Advertisement

centered image
A small part of a local shop’s offerings in Chateauneuf-du-Pape

The Wine

Château d’Esclans offers six glorious rosé wines, each with its own personality, and each with enormous appeal whether you’re in Provence or just imagining that you are

A word from Château d’Esclans owner, Sacha Lichine:

“As you taste through the range, different taste profiles present themselves. Those profiles are linked to complexity and intensity amongst other characteristics, which are subjective to expert tasters and consumers alike. In terms of reflecting the different dynamics of one’s personality, the most meaningful correlation that can be made to this idea is to realize that the range conceived as it was is intended to provide choice relative to what may be an agreeable aperitif drink up to wine that is more complex, structured and food-driven (the latter of which was not really heard of relative to rosé at large until we launched the range in 2006). We also worked a lot on salinity in the wine-making process, which is a sign of minerality—a key distinguishing factor to our wines.”

The Palm

Grape: Grenache, Cinsault, Carignan

Fresh, clean and playful, expect gentle fruit and a crisp finish.

centered image
centered image

Whispering Angel

Grape: Grenache, Cinsault, Vermentino

The versatile icon that’s as lush as it is refreshing. Perfect with everything, anywhere, any time.

Rock Angel

Grape: Grenache, Cinsault, Vermentino

Partially barrel fermented in oak, this is richer and more complex than its Whispering sibling; Sancerre lovers take note.

centered image
centered image

Château d’Esclans

Grape: Grenache, Vermentino

Utilizes both stainless steel and barrel fermentation; creamy texture, structured, with a long finish.

Les Clans

Grape: Grenache, Vermentino

Entirely fermented and aged in oak; full-bodied and quite complex, a top-end rosé that complements beautiful moments.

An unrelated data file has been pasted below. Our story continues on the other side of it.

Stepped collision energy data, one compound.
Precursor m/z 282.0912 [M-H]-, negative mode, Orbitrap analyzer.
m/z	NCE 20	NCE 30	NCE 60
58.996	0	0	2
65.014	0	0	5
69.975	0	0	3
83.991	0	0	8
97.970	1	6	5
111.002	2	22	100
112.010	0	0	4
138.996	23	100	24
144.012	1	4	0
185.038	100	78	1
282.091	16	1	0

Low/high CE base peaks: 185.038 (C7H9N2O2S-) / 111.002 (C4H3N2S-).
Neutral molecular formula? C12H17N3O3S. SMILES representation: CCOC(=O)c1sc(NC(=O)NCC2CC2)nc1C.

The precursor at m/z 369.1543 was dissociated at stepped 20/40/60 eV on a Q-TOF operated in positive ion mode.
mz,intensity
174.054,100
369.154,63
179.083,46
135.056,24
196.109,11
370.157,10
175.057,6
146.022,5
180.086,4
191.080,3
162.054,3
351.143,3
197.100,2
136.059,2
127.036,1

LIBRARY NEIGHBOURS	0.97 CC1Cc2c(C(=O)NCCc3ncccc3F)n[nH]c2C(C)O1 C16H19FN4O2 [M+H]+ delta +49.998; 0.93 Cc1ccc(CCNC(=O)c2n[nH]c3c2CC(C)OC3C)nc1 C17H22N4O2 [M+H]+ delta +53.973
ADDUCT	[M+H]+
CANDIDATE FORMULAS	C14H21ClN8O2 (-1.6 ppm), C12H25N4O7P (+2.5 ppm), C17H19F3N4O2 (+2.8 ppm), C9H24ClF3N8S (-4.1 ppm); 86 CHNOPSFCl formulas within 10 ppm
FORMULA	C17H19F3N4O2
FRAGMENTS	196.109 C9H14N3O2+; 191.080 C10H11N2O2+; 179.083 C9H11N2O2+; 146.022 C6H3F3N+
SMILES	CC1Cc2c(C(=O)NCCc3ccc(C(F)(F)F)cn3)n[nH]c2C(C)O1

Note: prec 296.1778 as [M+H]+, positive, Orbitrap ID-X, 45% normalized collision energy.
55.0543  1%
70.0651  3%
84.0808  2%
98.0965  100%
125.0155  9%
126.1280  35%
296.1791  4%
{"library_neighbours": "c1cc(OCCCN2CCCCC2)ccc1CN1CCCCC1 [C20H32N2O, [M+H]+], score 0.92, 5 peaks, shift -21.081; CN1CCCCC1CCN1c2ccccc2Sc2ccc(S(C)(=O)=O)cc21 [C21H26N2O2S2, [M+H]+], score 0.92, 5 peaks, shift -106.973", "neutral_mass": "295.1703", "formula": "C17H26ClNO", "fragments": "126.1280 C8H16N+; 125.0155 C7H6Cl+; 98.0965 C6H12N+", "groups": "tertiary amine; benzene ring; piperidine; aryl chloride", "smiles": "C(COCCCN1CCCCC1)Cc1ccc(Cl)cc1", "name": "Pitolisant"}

centered image
centered image

Garrus

Grape: Made from a single vineyard of nearly 100-year-old Grenache vines and from Vermentino 

The Château’s flagship. Expect epic character, spice, balance, and a sublime creamy finish. No rosé is better.


 

centered image

Terre Blanche Hôtel Spa Golf Resort

Offering the chic style of the Côte d’Azur gilded by lavender fields and vineyards, Terre Blanche resort in Tourrettes, just 35 minutes from Cannes, offers the best of la vie Provençal. The region already has a five-star designation as one of the world’s loveliest destinations, and the resort only adds to the appeal, with a range of amenities and options to satisfy the most discerning of travelers. 

centered image

Certainly the appeal begins with the golf, two 18-hole courses offering serious challenges—in beautiful settings—to travelers from all over the world. The Le Château Course is an award-winning track that favors precision play among its numerous water hazards, while the resort’s Le Riou Course is a technical challenge and the annual host of the Terre Blanche Ladies Open, part of the Ladies European Tour Access Series (open to pros and to top-ranked amateurs alike). Le Riou overlooks the hilltop villages of the Pays de Fayence, giving players as charming a French experience as they could want even as they enjoy one of Continental Europe’s best golf courses.

There’s the Albatros Golf Performance Center as well, with a sophisticated Biomecaswing analysis system (for the dedicated), an academy, two-level driving range and club-fitting performance center. 

centered image

And for when the golf is done, the Terre Blanche Spa is one of Europe’s best, with a heated indoor pool reminiscent of ancient classical baths and a number of private rooms and suites hosting numerous muscle-soothing treatment options. For those who’d rather not relax, the fitness center is cutting edge and there are high-energy training classes available, while on the other end of the spectrum there’s a dedicated Zen Space garden with relaxation chairs and umbrellas set out under the healing Provence sun. Equestrian activities, cycling and hiking in the pastoral countryside, a range of amazing area tours and experiences and a host of top dining opportunities on site confirm 5-star status, while the helipad makes access easy (it’s also easy to reach via car, for those who prefer to drive). Bonjour, indeed.

en.terre-blanche.com

Advertisement

gallery

Masters that changed golf

Lorem ipsum dolor sit amet, consectetur adipiscing elit. Volutpat lectus leo in eu sagittis

1/5
New Project
New Project
1/5
New Project
New Project

Share this article

Share this article

Share on facebook
Share on twitter
Share on linkedin

Other Topics